I am giving a paper at the Association of Art Historians annual conference on Thursday 10th of April in a session called ‘Parsing the Pixelated’. My paper looks like this:
Hacking Art History
Hacking – the disruption or bypassing of communication systems – developed healthily alongside the rapid advancement of communication technology in the 20th century. Once, it was inventor Maskelyne foiling Marconi’s attempts to showcase radio (1903). Then it was the Zapatista-inspired digital sit-ins crashing the Mexican government’s website (1997). And now it’s Anonymous attacking the Church of Scientology (2008). Meanwhile, hacker culture and FLOSS (free/libre and open source software) democratise hardware, software and ways of making things. Even Culture Hack Days and THATCamps cut the time and cost of digital up-skilling in the arts. But what does it look like when you hack the history of art? In this paper I describe cases in which digital communication technologies have been used to disrupt/bypass art historical systems. These include the naming of ‘net.art’ in 1997, ‘Documenta Done’ (1997), ‘Tate Mongrel’ (2000), and Kimathi Donkor’s google image art history rewrite (2004). I show how these ‘art history hacks’ align with institutionally-critical conceptual art and the so-called New Art History. However I argue that they not only provide a mode of self-reflexive critique, but a more appropriate way of building histories of digital art which in fact might best be built beyond the art history book.
There’s an amazing project going on that (thanks to being way too over-stretched) I’m not as involved with as I’d have liked to be. Many of you know art history blogger extraordinaire Hasan Niyasi passed away last year and on the 6th of April – Raphael’s Birthday – there’s a co-ordinated effort to remember Hasan and all his amazing work. Sedef Piker explains the initiative on Hasan’s blog:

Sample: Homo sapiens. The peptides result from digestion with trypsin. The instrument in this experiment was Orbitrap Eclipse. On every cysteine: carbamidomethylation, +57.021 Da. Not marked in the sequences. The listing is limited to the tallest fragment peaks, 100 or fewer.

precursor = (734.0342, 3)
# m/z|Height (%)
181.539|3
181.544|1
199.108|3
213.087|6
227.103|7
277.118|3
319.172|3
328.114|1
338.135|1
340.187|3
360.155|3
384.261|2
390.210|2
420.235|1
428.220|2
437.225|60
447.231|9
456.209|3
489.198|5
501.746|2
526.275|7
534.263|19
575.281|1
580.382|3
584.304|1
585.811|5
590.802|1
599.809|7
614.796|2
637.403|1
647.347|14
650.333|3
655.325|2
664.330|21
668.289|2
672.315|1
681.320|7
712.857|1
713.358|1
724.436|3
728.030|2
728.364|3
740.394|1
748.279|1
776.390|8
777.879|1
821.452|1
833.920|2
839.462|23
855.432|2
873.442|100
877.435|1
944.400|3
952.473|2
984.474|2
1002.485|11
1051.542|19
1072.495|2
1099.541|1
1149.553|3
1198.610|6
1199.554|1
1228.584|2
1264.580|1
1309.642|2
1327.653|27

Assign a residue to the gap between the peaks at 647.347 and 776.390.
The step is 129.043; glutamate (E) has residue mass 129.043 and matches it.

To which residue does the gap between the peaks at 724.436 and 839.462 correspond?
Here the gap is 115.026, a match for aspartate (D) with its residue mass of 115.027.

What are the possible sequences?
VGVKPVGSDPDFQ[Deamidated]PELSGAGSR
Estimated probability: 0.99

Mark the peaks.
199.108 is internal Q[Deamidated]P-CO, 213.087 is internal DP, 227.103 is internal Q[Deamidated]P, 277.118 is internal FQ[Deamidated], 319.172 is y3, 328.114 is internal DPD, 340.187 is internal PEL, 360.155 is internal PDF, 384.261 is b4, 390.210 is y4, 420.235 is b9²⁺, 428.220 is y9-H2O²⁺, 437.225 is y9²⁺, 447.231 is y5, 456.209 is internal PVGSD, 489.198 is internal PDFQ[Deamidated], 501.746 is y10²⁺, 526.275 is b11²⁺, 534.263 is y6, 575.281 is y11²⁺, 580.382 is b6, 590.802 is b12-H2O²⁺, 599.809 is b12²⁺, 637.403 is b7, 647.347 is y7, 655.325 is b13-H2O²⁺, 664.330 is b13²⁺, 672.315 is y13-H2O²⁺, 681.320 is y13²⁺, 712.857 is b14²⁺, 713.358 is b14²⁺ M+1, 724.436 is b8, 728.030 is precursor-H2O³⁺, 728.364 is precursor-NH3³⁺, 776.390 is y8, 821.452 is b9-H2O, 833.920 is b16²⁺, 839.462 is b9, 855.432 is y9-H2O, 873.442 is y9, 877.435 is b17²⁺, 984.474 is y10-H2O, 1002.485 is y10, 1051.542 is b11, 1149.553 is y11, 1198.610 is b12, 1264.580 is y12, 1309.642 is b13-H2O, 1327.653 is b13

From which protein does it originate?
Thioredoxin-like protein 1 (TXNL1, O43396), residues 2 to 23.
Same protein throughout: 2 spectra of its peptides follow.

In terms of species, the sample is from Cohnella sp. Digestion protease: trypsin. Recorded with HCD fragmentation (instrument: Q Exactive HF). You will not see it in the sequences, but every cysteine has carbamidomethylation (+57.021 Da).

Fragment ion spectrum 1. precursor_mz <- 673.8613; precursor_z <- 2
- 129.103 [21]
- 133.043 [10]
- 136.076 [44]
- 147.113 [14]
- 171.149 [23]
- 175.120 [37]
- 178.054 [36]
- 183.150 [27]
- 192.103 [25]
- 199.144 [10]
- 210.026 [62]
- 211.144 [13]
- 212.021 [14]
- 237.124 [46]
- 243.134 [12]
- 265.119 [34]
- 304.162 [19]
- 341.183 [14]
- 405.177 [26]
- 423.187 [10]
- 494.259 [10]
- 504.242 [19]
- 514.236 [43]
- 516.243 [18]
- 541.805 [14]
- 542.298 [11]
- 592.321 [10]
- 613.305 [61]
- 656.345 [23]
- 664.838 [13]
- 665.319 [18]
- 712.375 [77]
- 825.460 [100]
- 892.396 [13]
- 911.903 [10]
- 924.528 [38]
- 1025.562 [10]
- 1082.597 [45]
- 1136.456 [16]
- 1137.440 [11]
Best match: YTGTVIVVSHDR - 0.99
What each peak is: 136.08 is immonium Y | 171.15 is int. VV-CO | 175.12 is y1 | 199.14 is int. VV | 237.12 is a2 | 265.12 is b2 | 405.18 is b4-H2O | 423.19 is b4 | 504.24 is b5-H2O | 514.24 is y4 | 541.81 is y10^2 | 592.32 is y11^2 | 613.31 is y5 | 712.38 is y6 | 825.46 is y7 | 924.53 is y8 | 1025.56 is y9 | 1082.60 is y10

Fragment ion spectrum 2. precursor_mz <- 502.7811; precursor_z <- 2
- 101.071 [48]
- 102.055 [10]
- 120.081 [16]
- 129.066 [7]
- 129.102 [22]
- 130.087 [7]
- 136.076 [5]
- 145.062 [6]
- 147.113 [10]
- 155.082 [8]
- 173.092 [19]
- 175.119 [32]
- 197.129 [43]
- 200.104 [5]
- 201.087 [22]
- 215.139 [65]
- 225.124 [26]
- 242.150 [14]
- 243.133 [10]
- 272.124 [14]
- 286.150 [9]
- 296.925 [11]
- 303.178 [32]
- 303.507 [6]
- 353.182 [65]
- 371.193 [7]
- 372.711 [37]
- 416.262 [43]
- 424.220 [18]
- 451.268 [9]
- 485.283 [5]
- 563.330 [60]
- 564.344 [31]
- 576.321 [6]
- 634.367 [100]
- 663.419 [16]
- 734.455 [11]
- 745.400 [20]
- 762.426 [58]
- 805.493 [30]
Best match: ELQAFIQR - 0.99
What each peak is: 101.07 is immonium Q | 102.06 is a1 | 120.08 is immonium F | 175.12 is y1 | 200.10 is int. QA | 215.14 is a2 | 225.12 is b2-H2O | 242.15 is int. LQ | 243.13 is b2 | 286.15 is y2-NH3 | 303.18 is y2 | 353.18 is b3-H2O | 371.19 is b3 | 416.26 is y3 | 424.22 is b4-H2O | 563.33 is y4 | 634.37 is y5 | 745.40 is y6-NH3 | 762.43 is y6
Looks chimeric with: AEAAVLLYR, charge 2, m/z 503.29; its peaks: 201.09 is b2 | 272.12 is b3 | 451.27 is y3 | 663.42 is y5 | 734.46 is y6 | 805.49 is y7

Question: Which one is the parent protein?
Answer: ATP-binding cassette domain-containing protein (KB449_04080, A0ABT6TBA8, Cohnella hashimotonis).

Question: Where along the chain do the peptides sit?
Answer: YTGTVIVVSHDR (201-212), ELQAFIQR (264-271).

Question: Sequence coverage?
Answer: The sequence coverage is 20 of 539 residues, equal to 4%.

“Why? We are calling for original blog posts to celebrate the life of the late Hasan Niyazi, his passionate devotion to Raphael and his commitment to open-access art history – as exemplified by his visionary project Open Raphael Online (ORO): www.openraphael.org
What? This is a chance for Hasan’s friends and admirers to contribute articles, videos, photographs, mash-ups, etc., related to art and art history. Let’s focus on the things that Hasan loved, as expressed in his extraordinary blog, Three Pipe Problem (www.3pipe.net) and, of course, ORO (www.openraphael.org)
Who? We are reaching out to everyone in the world who cares about the things that mattered to Hasan. He was an enthusiast as well as a scholar – and not a professional art historian (as he was quick to remind us!) Hasan had little time for academic boundaries, but plenty of time for building community around shared interests.
How? Simply post on your blog and register your post with InLinkz. If you like, you can download a badge for the event from this site (included below) and embed that image into your post. If you don’t have a blog, we would be delighted to help you find a home for your contribution. Just send an e-mail to us at: email@example.com.”